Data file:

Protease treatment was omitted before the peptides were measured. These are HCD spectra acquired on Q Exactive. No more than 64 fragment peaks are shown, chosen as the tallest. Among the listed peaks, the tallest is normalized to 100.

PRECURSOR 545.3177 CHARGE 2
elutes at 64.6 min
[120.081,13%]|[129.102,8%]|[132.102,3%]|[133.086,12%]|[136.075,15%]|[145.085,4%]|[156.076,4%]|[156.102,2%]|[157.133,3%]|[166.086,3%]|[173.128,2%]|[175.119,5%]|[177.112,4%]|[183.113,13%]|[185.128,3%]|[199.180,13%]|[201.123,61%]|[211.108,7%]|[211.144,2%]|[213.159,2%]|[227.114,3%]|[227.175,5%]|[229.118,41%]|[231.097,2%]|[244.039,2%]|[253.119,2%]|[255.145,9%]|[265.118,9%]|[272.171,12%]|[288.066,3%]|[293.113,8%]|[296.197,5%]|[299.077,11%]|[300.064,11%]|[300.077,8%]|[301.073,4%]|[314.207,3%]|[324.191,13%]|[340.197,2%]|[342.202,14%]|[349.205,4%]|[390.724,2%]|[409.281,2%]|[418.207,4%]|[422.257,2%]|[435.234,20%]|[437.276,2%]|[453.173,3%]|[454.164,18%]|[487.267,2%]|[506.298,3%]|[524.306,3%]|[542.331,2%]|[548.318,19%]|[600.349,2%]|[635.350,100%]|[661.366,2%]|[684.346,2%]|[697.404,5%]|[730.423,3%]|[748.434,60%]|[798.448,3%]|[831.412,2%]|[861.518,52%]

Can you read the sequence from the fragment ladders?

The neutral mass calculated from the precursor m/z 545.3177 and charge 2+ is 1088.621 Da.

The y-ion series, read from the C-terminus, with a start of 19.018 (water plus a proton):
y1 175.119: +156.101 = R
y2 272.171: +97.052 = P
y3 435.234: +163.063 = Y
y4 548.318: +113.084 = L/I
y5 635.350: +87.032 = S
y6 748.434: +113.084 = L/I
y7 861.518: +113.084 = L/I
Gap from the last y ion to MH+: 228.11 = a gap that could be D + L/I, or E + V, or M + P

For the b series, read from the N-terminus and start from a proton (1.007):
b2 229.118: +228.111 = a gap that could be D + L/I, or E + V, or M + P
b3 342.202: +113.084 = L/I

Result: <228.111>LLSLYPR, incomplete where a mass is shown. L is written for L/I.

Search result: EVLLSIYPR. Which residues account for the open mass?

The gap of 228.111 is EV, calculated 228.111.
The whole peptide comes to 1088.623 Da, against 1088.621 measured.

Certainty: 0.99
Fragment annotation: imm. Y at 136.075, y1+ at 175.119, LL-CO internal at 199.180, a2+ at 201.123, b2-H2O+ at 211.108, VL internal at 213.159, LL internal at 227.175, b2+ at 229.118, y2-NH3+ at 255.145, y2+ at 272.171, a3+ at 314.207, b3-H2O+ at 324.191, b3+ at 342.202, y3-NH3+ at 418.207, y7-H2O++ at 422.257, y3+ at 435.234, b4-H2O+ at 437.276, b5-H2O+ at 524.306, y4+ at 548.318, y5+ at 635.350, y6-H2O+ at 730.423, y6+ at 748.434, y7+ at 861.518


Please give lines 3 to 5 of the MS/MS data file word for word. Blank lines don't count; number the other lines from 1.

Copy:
elutes at 64.6 min
[120.081,13%]|[129.102,8%]|[132.102,3%]|[133.086,12%]|[136.075,15%]|[145.085,4%]|[156.076,4%]|[156.102,2%]|[157.133,3%]|[166.086,3%]|[173.128,2%]|[175.119,5%]|[177.112,4%]|[183.113,13%]|[185.128,3%]|[199.180,13%]|[201.123,61%]|[211.108,7%]|[211.144,2%]|[213.159,2%]|[227.114,3%]|[227.175,5%]|[229.118,41%]|[231.097,2%]|[244.039,2%]|[253.119,2%]|[255.145,9%]|[265.118,9%]|[272.171,12%]|[288.066,3%]|[293.113,8%]|[296.197,5%]|[299.077,11%]|[300.064,11%]|[300.077,8%]|[301.073,4%]|[314.207,3%]|[324.191,13%]|[340.197,2%]|[342.202,14%]|[349.205,4%]|[390.724,2%]|[409.281,2%]|[418.207,4%]|[422.257,2%]|[435.234,20%]|[437.276,2%]|[453.173,3%]|[454.164,18%]|[487.267,2%]|[506.298,3%]|[524.306,3%]|[542.331,2%]|[548.318,19%]|[600.349,2%]|[635.350,100%]|[661.366,2%]|[684.346,2%]|[697.404,5%]|[730.423,3%]|[748.434,60%]|[798.448,3%]|[831.412,2%]|[861.518,52%]

Can you read the sequence from the fragment ladders?